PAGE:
The co-founder of two purported cryptocurrency investment funds has pleaded guilty to wire fraud as part of a scam and admitted to causing his victims to lose more than $30 million.
According to an unsealed indictment and a US Securities and Exchange Commission (SEC) complaint, both filed in the Southern District of New York, Michael Ackerman and two partners formed Q3 Trading Club and Q3 I in 2017, claiming to have created a proprietary trading algorithm that took advantage of volatility in cryptocurrencies while minimizing risks.
The scam targeted doctors by using the connections of one of Ackerman’s partners, who was a surgeon. The funds were investment clubs that allowed members to contribute money they were told would be used to invest and trade in Bitcoin and other cryptocurrencies. As the fund’s chief trading officer, Ackerman personally controlled the primary trading account on an online cryptocurrency exchange.
Based on figures provided by Ackerman, who formerly worked as a UBS securities broker, the fund claimed its proprietary trading algorithm was earning approximately 15% in monthly profits. And by the end of 2019, Ackerman claimed the fund investment pool, which took in approximately $37 million in original investor contributions, had ballooned in value to approximately $315 million. However, the rates of return Ackerman reported were false, and the primary trading account he used never had an account balance that exceeded $5 million, according to the court documents.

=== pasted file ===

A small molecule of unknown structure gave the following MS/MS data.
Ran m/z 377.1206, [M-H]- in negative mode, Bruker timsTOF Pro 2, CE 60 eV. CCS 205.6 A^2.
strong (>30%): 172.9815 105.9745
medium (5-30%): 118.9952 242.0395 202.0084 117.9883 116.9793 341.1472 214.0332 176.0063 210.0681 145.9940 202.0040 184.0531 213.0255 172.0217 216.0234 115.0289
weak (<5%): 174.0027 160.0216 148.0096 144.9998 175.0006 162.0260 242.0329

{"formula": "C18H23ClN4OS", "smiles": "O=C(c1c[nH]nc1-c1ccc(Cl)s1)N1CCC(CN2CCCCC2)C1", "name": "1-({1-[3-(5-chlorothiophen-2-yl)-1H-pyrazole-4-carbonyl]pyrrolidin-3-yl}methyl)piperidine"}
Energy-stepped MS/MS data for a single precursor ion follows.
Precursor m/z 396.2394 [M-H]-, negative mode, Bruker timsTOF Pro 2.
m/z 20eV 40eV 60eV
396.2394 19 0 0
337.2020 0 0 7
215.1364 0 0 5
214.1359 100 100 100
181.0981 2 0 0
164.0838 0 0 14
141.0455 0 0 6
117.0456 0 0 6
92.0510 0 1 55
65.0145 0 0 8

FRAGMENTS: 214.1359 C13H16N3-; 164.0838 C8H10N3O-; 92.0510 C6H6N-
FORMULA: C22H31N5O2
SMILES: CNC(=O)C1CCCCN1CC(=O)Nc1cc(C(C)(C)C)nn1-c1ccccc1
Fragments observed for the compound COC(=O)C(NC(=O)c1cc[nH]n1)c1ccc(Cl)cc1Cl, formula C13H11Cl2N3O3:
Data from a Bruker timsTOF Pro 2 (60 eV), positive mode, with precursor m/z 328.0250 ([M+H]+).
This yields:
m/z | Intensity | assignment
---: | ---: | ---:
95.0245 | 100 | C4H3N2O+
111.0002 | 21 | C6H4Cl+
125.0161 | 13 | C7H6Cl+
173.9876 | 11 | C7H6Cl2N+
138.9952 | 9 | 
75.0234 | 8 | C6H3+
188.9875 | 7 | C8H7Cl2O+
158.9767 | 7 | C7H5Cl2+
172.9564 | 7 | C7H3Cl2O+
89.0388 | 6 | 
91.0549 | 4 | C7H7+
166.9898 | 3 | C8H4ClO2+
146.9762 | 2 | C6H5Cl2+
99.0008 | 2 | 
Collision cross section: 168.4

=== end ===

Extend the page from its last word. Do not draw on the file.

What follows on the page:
Ackerman also allegedly invested no more than $10 million of the $33 million raised from investors in cryptocurrencies and “the profits generated by the algorithm were minimal, at best,” the SEC said in its complaint. The regulator said that in order to hide that fact from investors, Ackerman prepared false financial records by doctoring screenshots of trading account balances, and prepared monthly newsletters to investors or otherwise caused investors to receive false account information.
Ackerman allegedly stole at least $9 million in investor contributions and used the money to pay for real estate, Tiffany jewelry, cars, travel, and personal security services.
“As he admitted today, Michael Ackerman raised millions of dollars in investments for his fake cryptocurrency scheme by falsely touting monthly returns of over 15%, falsifying documents to con investors into thinking his fund had a balance of over $315 million, and spending millions in investor funds on himself,” US Attorney Audrey Strauss said in a statement.
Under the terms of his plea deal, Ackerman agreed to make restitution of nearly $31 million, and agreed to forfeiture of over $36 million, including the millions of dollars in cash, real estate, and jewelry that were fraudulently obtained from victims or bought with victim funds. Ackerman, 52, will be sentenced in January and faces a maximum sentence of 20 years in prison for the wire fraud count.